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This is the first air cannon I built. Its air chamber, made of 2" SCH40 PVC pipe, doubles as a base. The chamber is filled via a Schrader valve glued into a 2" cleanout cap in a cleanout tee. Two parallel 1" sprinkler valves can be triggered to dump the air into a 7' long 1" barrel.

I don't recommend this design, as it is annoying to set up and use. Most importantly, the long and thin barrel flops around and must be supported along its length. For the same reason, it is also difficult to aim in the vertical direction without someone holding the cannon in position. Although chamber is shaped to double as a stand, it cannot be disassembled and is awkward to move. Its small barrel does not allow a wide range of projectiles.

However, its performance is not affected by these factors and on occasion, it has been impressively powerful. C batteries fit the barrel perfectly, and metal rods can be fired with a thick disk at the end and some toilet paper as wadding.

Here is the main body of the cannon, with the barrel attached. The chamber is the folded length of 2" PVC pipe.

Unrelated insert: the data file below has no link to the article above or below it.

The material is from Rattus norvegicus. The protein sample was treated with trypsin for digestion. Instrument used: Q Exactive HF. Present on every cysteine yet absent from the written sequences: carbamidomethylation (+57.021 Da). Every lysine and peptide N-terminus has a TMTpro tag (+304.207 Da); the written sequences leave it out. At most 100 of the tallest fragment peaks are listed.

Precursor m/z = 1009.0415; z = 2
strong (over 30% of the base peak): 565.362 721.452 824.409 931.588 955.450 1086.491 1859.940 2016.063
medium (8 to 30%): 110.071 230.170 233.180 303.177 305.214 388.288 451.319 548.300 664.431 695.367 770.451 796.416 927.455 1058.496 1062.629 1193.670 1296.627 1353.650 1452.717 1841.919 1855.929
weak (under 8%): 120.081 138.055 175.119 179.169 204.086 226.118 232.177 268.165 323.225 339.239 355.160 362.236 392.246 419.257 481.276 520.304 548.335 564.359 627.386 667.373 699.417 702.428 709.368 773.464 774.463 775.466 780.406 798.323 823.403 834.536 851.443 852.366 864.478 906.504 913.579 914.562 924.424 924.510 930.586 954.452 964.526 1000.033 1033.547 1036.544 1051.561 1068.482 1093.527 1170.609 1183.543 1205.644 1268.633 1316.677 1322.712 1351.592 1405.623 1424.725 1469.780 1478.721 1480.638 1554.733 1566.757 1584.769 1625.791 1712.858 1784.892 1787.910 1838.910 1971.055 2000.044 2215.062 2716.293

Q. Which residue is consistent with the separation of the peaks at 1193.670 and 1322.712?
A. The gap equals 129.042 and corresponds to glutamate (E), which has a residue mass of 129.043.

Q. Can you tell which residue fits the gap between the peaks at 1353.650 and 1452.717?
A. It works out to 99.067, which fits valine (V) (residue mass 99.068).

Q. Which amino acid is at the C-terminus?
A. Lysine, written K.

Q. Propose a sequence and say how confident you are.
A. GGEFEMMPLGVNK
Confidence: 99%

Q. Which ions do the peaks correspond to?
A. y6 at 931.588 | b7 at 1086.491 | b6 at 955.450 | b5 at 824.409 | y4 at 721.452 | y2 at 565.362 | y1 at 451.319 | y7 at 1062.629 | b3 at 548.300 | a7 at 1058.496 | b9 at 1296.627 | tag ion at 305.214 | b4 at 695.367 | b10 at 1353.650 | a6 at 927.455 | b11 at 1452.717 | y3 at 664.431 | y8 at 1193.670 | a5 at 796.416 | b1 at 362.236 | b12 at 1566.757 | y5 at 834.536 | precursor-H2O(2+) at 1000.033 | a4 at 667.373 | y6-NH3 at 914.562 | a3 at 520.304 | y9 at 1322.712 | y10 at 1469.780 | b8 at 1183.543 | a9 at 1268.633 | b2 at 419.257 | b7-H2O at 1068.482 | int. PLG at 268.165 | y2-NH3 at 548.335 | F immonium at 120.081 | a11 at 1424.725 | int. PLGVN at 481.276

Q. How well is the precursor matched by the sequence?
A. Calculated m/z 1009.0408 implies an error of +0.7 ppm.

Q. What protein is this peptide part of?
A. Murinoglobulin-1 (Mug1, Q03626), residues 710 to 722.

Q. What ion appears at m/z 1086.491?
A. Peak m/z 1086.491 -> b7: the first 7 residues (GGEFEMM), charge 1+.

Closeup of the twin valves. Two valves are somewhat better than one due to the greater cross-sectional area that air can flow through. Even though the valves have 1" diameter porting, the actual open area is smaller. Unfortunately, the valves are permanently installed as a result of this arrangement.
These projectiles were used in the Mk I cannon. The white plastic piece in the lower right corner is the sabot, or pusher, for the rods at top and left. The bit sticking out of the ends of the metal rods fits into the hole in the sabot.
Lu Laboratories has a tradition of attempting to destroy objects known for their durability. Here, a Nalgene water bottle, full of water, is about to receive a metal rod.
The aftermath of the previously set up shot. The projectile went through the bottle entirely and embedded itself in a fence some 40 feet away.
The same Nalgene bottle, with the projectile inserted to show how it went through.
An old Macintosh power supply after being shot with a random metal slug. It punctured the power supply, but the coarse threads on the shaft prevented it from clearing it.
The same power supply, showing how the projectile went right through the fan.